OK, it did look a little shady. But to a Midwesterner, taxis always do. Waiting at the curb, the minivan's driver seemed lost in thought. I was just off a train, disheveled and sleepy; when I waved to him he roused himself and beckoned me in.
I tossed my suitcase onto the back seat, and he spun around, patted it, and said in German: "That's good, right there." When I gave him my Berlin destination, he smiled oddly and said, "Yes, that'll be just fine."
Looking back, I should have known something was off. But after six months in Germany, where I spoke like a kindergartner too well-versed in historical atrocities, every encounter was a little strange. Some days, I blamed this on a language in which a single umlaut made the difference between "It's so hot and humid!" and "That's so gay!"
But really I was the problem. Without knowing it, I had assumed the shambling air of a perpetual foreigner. Sometimes this provoked rage, especially in bus drivers, a job which seemed, puzzlingly, to be favored by sociopaths. Mostly, though, people took pity on me. As they slowed their direction-giving to a pace comprehensible to an addled chimp, I could see them wondering: "Was I ever that lost?"
Even familiar cues failed me: Smiling, I had been warned, was a sign of stupidity. I looked heavily impaired. Frowning deliberately, I bent over the seatbelt as the taxi driver turned toward the dashboard.
Suddenly lights began to flash and sirens to wail, as though all of Berlin's ambulances were descending on us. I looked up. The driver was watching me intently. He shut off the noise.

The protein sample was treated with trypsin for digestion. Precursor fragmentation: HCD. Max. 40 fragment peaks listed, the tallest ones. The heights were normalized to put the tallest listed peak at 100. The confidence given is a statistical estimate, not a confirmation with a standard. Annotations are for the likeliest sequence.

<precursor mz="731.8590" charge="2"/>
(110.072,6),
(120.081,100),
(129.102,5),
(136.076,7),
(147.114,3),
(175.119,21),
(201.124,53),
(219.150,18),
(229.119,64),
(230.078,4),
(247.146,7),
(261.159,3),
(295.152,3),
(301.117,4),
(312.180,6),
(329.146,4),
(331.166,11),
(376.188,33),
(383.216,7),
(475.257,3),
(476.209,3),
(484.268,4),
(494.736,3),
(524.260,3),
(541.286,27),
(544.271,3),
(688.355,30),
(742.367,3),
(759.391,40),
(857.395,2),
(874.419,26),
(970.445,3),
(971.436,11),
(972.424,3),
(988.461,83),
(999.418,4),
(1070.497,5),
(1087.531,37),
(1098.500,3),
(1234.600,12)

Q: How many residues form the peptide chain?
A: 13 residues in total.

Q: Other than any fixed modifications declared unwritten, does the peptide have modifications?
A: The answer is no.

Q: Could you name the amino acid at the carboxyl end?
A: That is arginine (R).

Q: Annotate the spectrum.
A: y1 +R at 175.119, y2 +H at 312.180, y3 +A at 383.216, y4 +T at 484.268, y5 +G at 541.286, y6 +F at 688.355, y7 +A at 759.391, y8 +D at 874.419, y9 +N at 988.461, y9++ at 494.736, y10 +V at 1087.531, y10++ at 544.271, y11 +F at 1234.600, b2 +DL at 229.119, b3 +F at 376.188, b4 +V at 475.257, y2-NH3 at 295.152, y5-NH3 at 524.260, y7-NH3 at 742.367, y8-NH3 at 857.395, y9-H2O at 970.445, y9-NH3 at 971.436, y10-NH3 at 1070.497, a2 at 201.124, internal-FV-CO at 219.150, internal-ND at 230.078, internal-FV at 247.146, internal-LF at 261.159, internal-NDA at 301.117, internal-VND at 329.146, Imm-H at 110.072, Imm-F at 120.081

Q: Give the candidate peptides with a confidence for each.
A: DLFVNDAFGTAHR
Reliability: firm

I saw two possibilities.
One: I was under arrest. (For what, was unclear.)
Two: This was a German chick-magnet, the continental cousin of those alien hovercraft with neon under lights that cruise America's inner cities.
(Everybody had told me dating in Germany was impossible. But it was hard to imagine anyone so desperate to impress that he'd soup up his taxi minivan.)
I gave the driver a once-over. (Not impossible.)
"Wow," I said, hoping this would get us under way.
The driver regarded me with distaste. "Do you know where you are?" he asked, in a strangely booming voice.
For the first time, I noticed that nearly all the van's windows were tinted black.
Possibility three: I was being kidnapped by an alumnus of the East German secret police.
"You're in Kvitazki!" he thundered, the indecipherable word sounding a lot like a Stasi prison to me.
My eyes were like saucers.
After a long moment, it hit him. "You don't know Quiz Taxi?" he asked in disbelief. "Where are you from?"
"Quiz Taxi," it turned out, was a recently debuted German reality TV show in which unsuspecting participants rode around major cities trying to answer trivia questions for money. Americans with a clue and cable TV knew it as a spin-off of the Discovery Channel game show, "Cash Cab," which itself was a spin-off of the British original.
I had neither clue nor cable – in fact, I feared TV.